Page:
Are Kindergarten Kids Smarter These Days?
I knew kids in my kids’ Kindergarten class who could read The Magic Tree House series before they entered elementary school. For others, carry addition was not a problem. I thought my kids were way behind because they would enter Kindergarten barely reading and unsure of what number came after 99. The pressure for Kindergarten academics, I always thought, came from the standardized testing starting in 3rd grade and so Kindergarten, for many classrooms, started to look a lot like 1st grade. I am actually o.k. with that because it worked for my kids. Our elementary school is very strict about the cut off date of “you-must-be-five-years-old-by-August 31-no-exceptions.” I actually thought this is just the new world we live in, but maybe the old ways are best. Read more…
What Do People Think About Special Needs: A Poll
I think that we, as adults, learn based on what life throws our way. All the parents I know who have kids with food allergies, for example, are experts on the topic. The same holds true for medical conditions including learning disabilities. But I think that if your children attend public schools, learning about special needs becomes part of the curriculum, particularly for schools such as my elementary school with a large and varied special needs sub-population.
It’s really the relevant topic, at least to our children, on diversity as it’s so wonderful, at least at my school, that the children are so accepting of ethnic diversity and same-sex marriage. But my kids sometimes struggle to understand special needs kids at school particularly for those with special needs that affect socialization. As parents, we can help our children by learning more ourselves on this important topic.
The Pout-Pout Fish in the Big-Big Dark Delights
It is a rare occasion when my husband raves about a picture book. He’s read his fair share of picture books to our three children but bedtime stories is my favorite time of the day, not his. And while he will read a book over and over again, there aren’t too many picture books in our house that he is excited to re-read.
So when he told ME to blog about this book because it’s GREAT, I have to say that I stood up at attention (figuratively as I was reclined in bed), and took note. This is why I think he liked it so much:
- It rhymes. And it rhymes beautifully without losing its cadence somewhere in the story which is my pet peeve in life.
- It has a particular part that repeats several times — when the Pout-Pout fish admits he is scared of the dark. My husband and youngest LOVED to say the first three lines loud and strong, and the scared-y cat part high and squeaky. They are just like that! But it cracked them up to no end! And this book helped my son because he, too, is afraid of the dark.
- There are several great messages woven into the book: being a good friend, overcoming your fears, and being helpful.
- There is also an oceanography lesson built in. (My husband grew up in Monterey, California and though I actually took Ichthyology (the study of fish!) in college, he knows way more about marine biology than I do just from osmosis). He noticed that the sea creatures changed appropriately as the fish swam deeper into the ocean. I actually learned about the different levels of the sea from Dr. Seuss’ Wish on a Fish: All About Sea Creatures myself and also appreciated the weird and crazy looking fish at the bottom of the ocean in the trench.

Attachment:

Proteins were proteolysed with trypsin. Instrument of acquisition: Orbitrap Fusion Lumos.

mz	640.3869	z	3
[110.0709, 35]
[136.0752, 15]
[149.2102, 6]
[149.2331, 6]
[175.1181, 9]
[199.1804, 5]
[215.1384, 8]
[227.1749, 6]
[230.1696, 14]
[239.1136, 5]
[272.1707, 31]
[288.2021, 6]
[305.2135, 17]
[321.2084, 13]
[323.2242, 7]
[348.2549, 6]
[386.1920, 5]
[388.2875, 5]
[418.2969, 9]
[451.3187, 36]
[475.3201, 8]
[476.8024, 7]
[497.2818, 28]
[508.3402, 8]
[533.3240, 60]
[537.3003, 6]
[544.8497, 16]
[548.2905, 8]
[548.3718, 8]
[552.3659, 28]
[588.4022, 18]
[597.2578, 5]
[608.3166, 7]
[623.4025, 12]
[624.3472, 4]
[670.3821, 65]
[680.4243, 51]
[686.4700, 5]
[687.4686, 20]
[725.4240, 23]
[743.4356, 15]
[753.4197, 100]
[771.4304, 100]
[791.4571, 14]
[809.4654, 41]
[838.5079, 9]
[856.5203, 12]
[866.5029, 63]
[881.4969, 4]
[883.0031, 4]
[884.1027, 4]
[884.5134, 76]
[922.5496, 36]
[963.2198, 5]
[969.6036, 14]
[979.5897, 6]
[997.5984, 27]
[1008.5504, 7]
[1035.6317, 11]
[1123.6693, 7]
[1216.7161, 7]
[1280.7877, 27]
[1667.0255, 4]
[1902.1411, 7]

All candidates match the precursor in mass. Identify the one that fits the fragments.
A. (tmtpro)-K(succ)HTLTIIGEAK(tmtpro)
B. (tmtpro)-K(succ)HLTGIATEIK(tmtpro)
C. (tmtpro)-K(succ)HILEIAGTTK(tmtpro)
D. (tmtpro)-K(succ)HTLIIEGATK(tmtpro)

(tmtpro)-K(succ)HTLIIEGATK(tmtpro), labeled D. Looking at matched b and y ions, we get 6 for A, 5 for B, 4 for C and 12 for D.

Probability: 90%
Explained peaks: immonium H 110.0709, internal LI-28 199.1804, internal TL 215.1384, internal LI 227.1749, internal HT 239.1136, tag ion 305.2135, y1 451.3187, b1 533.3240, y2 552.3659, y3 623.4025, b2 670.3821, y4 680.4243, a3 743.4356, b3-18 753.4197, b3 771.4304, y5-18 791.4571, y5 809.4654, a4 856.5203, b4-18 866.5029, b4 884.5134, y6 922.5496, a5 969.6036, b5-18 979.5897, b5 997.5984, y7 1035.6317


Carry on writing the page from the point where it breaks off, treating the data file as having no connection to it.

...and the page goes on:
- His only criticism was that he didn’t love the illustrations by Dan Hanna. They are ok; not terrible but just not Caldecott worthy. That’s a shame because this a New York Times best selling author!
This is the first book that I’ve read by Deborah Diesen but I am so impressed that I’m going to find her other books.
To examine any book at Amazon, please just click on the image of the book.
Reading Disability Risk High in Girls With ADHD
The study, which looked at more than 5,000 Minnesota youth, found that children with ADHD have dramatically higher rates of reading disabilities than youth without the disorder. The incidence of reading disabilities among boys with ADHD was 51 percent, and among girls it was 46.7 percent. For boys without ADHD, the reading disability rate among the study participants was 14.5 percent; among girls it was 7.7 percent.
This is from Christina Samuels of EducationWeek: Reading Disability Risk In Girls With ADHD
Debbie Reese, Pre-Eminent Scholar, Picks Best Native American Picture Books
I am so excited to find these books lists by pre-eminent Native American Children’s Literature scholar, Debbie Reese. This is the first list for picture books and I will add the ones for Middle School and High School soon. She has a wonderful website, American Indians in Children’s Literature. Her bio: Read more…
Best Books for Kids: Carnegie Medal Winners
I had to look up the Carnegie Medal in Literature Award in Wikipedia. It’s another version of the Newbery with an accompanying award, the Kate Greenaway Medal for Illustration, aping the Caldecott. It’s all good to me but surprisingly, there is not a ton of overlap between the Newbery /Carnegie or the Caldecott/Kate Greenaway. There are plenty of great books out there that deserve awards so please check out this list if you are searching for more great books! Read more…